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hurley
08-22-2017, 06:06 PM
Does anyone know where you can pick this stuff up in Calgary?

Skimmer Juice
08-22-2017, 08:18 PM
Wai's Normally carry's the calibration fluid I got a bottle there not to long ago .

Zoaelite
08-23-2017, 05:14 AM
Am I missing something here? I've always calibrated to zero with RO water.

spit.fire
08-23-2017, 05:31 AM
Am I missing something here? I've always calibrated to zero with RO water.

same

Zoaelite
08-23-2017, 06:03 AM
Okayyyy, so after a little searching apparently zeroing with RO can miscalibrate your reading. Not sure by how much considering I've never had a problem.

That being said I will do the loop, find some of this solution and get back to you guys as to how far off the reading is from zero.

Skimmer Juice
08-23-2017, 06:35 AM
Okayyyy, so after a little searching apparently zeroing with RO can miscalibrate your reading. Not sure by how much considering I've never had a problem.

That being said I will do the loop, find some of this solution and get back to you guys as to how far off the reading is from zero.

that is what I always did , until I was reading up on it . Ended up grabbing some from wais and it was out a fair bit , but like you never noticed any issues prior to using the fluid . And have also not had any issues since switching the calibration fluid lol

crimper
08-23-2017, 07:06 AM
I always calibrate my refractometer with Distilled Water until I almost killed all my SPS as I can't figure what's wrong with my tank as all parameters seems to be right. After some googling I came across this blog:

http://blog.captive-aquatics.com/captive_aquatics/2011/01/refractometer-calibration-the-myth-and-risks-of-using-rodi.html

So I decided to buy a Pinpoint refractometer calibration fluid. I was shocked more than my corals about what I found out. I was running my tank salinity @ 1.030 for the longest time. :redface:

I then check other forums regarding this and there are lots of threads with this discussion.

crimper
08-23-2017, 07:09 AM
A thread started by Frogger a few moons ago...

http://www.canreef.com/vbulletin/showthread.php?t=122843&highlight=calibration+fluid

Myka
08-23-2017, 01:23 PM
The reason you should use calibration fluid is because the refractometers on the market for marine aquariums are almost exclusively brine refractometers, not seawater refractometers. Brine refractometers don't "see" all the salts in seawater, they only "see" a couple salts. As long as a brine refractometer is calibrated at whichever salinity you want to use, it will be accurate at that salinity only. If you're testing, say, hyposalinity with a brine refractometer calibrated to 35 ppt (1.0264 sg), it won't be accurate at 11 ppt (1.009 sg) for hypo just like it isn't accurate at 0 ppt for RO/DI or distilled water.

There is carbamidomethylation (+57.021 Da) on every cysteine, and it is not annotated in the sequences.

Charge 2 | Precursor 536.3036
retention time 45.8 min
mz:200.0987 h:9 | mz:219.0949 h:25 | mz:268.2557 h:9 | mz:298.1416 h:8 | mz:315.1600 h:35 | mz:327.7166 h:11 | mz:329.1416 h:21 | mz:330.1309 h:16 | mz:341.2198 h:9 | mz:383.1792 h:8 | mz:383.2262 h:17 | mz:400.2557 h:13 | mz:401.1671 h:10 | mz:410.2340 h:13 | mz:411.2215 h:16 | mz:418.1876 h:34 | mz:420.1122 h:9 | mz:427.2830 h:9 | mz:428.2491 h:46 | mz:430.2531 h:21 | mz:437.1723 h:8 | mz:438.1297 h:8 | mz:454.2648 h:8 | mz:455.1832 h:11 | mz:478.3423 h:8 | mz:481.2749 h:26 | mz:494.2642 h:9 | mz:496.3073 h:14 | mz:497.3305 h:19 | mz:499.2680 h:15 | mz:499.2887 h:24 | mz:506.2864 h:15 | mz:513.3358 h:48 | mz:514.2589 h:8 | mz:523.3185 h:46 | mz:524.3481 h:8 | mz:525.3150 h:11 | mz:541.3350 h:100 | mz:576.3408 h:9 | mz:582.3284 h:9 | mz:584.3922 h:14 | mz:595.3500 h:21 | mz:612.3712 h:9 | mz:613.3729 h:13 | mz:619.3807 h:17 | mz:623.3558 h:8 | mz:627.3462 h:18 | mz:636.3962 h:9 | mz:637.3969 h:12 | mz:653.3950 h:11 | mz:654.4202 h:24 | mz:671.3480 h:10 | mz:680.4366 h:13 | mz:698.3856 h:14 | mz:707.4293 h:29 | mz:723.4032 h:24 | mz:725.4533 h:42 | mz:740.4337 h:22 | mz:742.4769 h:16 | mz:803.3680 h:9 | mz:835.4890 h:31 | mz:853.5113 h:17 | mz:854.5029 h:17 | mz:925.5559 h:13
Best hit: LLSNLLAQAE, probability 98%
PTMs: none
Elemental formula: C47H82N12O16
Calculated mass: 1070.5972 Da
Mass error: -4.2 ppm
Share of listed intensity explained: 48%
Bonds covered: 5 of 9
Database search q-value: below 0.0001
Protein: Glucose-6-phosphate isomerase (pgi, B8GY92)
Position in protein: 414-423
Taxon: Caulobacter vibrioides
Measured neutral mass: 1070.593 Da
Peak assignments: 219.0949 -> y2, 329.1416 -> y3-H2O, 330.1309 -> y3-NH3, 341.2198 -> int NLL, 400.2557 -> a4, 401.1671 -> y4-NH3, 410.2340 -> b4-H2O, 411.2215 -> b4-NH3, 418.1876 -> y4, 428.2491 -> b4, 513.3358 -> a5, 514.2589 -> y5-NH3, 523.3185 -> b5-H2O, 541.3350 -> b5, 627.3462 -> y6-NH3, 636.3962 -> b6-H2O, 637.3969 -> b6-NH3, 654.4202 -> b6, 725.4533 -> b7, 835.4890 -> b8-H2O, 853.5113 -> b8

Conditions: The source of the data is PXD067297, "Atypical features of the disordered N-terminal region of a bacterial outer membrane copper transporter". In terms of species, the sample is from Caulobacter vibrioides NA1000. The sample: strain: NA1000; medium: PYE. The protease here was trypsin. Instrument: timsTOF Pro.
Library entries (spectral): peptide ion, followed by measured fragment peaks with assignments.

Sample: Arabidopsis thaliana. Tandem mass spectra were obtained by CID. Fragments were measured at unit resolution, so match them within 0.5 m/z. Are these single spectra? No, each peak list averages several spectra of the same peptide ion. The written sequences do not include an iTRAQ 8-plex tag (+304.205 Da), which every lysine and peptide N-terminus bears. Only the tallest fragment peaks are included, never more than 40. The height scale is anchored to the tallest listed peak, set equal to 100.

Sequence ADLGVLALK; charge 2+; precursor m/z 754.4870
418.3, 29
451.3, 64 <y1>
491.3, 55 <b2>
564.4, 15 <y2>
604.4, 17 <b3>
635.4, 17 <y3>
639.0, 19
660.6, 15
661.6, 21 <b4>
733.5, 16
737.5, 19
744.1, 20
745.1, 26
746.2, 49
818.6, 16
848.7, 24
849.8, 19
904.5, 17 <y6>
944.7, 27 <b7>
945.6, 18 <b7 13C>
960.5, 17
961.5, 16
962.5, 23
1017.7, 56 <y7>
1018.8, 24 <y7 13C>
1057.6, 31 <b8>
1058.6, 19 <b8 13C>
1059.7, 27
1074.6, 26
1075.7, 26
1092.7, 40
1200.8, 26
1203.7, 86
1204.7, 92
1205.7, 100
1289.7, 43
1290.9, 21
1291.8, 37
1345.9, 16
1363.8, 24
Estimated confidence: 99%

Most of the confusion lies in the instructions for brine refractometers which say to use distilled water because if you're testing brine with a brine refractometer then distilled water is a perfectly fine calibration solution to use. Most marine hobby brine refractometers are rebranded, such as Vertex, and they don't bother to put proper instructions for seawater calibration in the packages.

D-D and Red Sea both sell true seawater refractometers. The best ones on the market are made by VeeGee and cost about $160. If you have a true seawater refractometer then distilled wTer can be used to calibrate. You can also calibrate with seawater solution and achieve a dual point calibration which allows you to double check the calibration solution.

Calibration solution is a whole other can of worms...I've noticed they vary by as much as 5 ppt from one brand to the next. I started making my own (Randy Holmes Farley published a recipe, Google it he also explains why brine refractometers read off when calibrated with distilled water) and bought dropper bottles off Amazon (like ones used in test kits or for eye drops) to store it in so that there is no contamination or evaporation. I've found the Two Little Fishies solution to be the most accurate, however it's in a large open top bottle that's prone to evaporation/contamination very quickly even when the lid seems closed well.

kien
08-23-2017, 04:21 PM
*suddenly all LFS see a huge spike in people coming in to purchase calibration fluid*

:lol:

Moogled
08-23-2017, 08:13 PM
Aw man, now you guys are making me nervous.

I just wipe off the water on my shirt after I'm done LOL.

crimper
08-23-2017, 08:52 PM
Calibration solution is a whole other can of worms...I've noticed they vary by as much as 5 ppt from one brand to the next. I started making my own (Randy Holmes Farley published a recipe, Google it he also explains why brine refractometers read off when calibrated with distilled water) and bought dropper bottles off Amazon (like ones used in test kits or for eye drops) to store it in so that there is no contamination or evaporation. I've found the Two Little Fishies solution to be the most accurate, however it's in a large open top bottle that's prone to evaporation/contamination very quickly even when the lid seems closed well.

No need to buy those dropper from Amazon or ebay, if you had used those little "Blue Bottles" from Zeovit as they have droppers. I have used them in making my own calibration fluid. It will last a life time :biggrin:

jhj0112
08-23-2017, 09:24 PM
ummm.... am I supposed to calibrate this often? maybe I'm lucky but I have not calibrated it for over 4 years... -.-

Sent from my SM-G930W8 using Tapatalk

Frogger
08-24-2017, 05:59 AM
ummm.... am I supposed to calibrate this often? maybe I'm lucky but I have not calibrated it for over 4 years... -.-

Sent from my SM-G930W8 using Tapatalk